We view the student interviews as a space for us to understand how, if at all, the RIEL Biology instructional elements afforded emergent bilingual students' engagement with science content and practices. It is much easier to view teacher implementation with the classroom observations so the interviews allow the students to reflect on how the framework aligned lessons were received. We also place audio recorders at students' desks during the classroom observations and use this information as prompts for our interview questions (e.g., when you and xxx student collaborated during the Design-A-Fish project, I noticed that you asked xxx student for clarification on the tasks. How, if it all, did xxx student's responses help you?)

     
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    Discussion is closed. Upvoting is no longer available

    Cathy Lussier
  • Icon for: Daniel Damelin

    Daniel Damelin

    Facilitator
    Senior Scientist
    May 12, 2021 | 08:16 p.m.

    This is a nice example of one of the six elements of culturally and linguistically responsive teaching you mentioned above. It would be great to hear about more specific examples of the other elements in action.

  • Icon for: Heidi Carlone

    Heidi Carlone

    Facilitator
    Distinguished Professor
    May 12, 2021 | 10:25 a.m.

    Hi Julie and Team,

    Wonderful work. This is a great example of an innovative adjustment post-COVID. I'd love to do a deep dive into each of your six design elements but, due to space, I'll ask about one: What are the ways the teachers have worked in sociopolitical consciousness into the lessons, if at all? What are the ways you're investigating the robustness of that principle? What are the outcomes of interest? Finally, how are teachers balancing the crazy push for "vocab-mania" in HS biology with the depth needed for a sociopolitical approach? This is so challenging, but I'd love to see your project become a model for what this kind of culturally and linguistically responsive biology instruction looks like. 

  • Icon for: Julie Brown

    Julie Brown

    Lead Presenter
    Associate Professor, Science Education
    May 12, 2021 | 12:03 p.m.

    Thank you, Heidi! We appreciate the kind words and great question. 

    Actually, we have not yet reached the point in the school year where we've seen teachers' sociopolitical consciousness lessons in action. COVID delayed our project start with teachers by over a month. But, this is such an important (and difficult!) area for science teachers to tackle that we are eager to learn how they design and implement their lessons.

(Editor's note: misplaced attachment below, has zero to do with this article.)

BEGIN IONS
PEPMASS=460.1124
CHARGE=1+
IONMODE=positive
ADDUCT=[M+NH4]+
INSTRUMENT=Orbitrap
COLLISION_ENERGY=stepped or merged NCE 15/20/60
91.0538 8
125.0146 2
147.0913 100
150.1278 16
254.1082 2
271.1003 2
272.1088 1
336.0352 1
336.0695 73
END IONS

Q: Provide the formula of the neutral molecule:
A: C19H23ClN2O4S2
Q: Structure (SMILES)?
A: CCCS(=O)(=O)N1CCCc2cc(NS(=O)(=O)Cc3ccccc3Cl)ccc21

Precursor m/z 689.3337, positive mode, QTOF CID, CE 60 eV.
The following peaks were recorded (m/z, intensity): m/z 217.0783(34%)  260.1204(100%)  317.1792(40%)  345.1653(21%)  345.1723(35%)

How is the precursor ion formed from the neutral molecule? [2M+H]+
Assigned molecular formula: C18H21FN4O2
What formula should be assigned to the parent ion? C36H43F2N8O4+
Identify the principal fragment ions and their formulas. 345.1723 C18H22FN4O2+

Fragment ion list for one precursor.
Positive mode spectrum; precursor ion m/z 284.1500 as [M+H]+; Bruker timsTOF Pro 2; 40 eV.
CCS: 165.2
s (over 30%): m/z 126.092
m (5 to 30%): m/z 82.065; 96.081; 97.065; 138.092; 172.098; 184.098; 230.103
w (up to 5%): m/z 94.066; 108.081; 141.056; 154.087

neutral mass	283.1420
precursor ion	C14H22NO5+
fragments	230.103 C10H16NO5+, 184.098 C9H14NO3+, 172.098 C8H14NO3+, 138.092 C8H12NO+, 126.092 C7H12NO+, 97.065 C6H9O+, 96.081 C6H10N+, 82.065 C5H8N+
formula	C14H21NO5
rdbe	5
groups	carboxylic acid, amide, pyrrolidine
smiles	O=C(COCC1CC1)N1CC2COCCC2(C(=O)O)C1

The 'vocab-mania' has indeed been present due to End of Course exam content. However, we've seen an upside to this, as it is the space where teachers often use multiple modalities to help students access and negotiate the terms. They came into the program with strong repertoires in multiple modalities-based instruction, which we were quite encouraged by!

  • Icon for: Jorge Solis

    Jorge Solis

    Higher Ed Faculty
    May 12, 2021 | 12:59 p.m.

    What an interesting and critical project! I've done some work recently with science teachers of English learners and we found that incorporating and when needed adapting instruction to student background knowledge is one of the most challenging aspects of promoting more inclusive pedagogy. It does take a certain level of content and pedagogical dexterity to reframe/adapt. What have you noticed with your project around contextualizing biology with emergent bilinguals? Im excited to learn more about this work here. 

  • Icon for: Julie Brown

    Julie Brown

    Lead Presenter
    Associate Professor, Science Education
    May 13, 2021 | 08:16 a.m.

    Thank you for the kind words, Jorge! I agree that integrating science content with students' background knowledge is quite challenging. I've been impressed with our teachers' thoughtfulness when it comes to eliciting students' funds of knowledge and designing instruction with these funds in mind. For example, one teacher learned about students' wealth of knowledge around anime and manga. The teacher then created a lesson where students were asked to work in groups and identify the 'evolutionary path' of a topic of their choosing. Some chose Dragon Ball Z, others chose gardening techniques, etc. Students then presented on their work and tied to the evolution of specific organisms.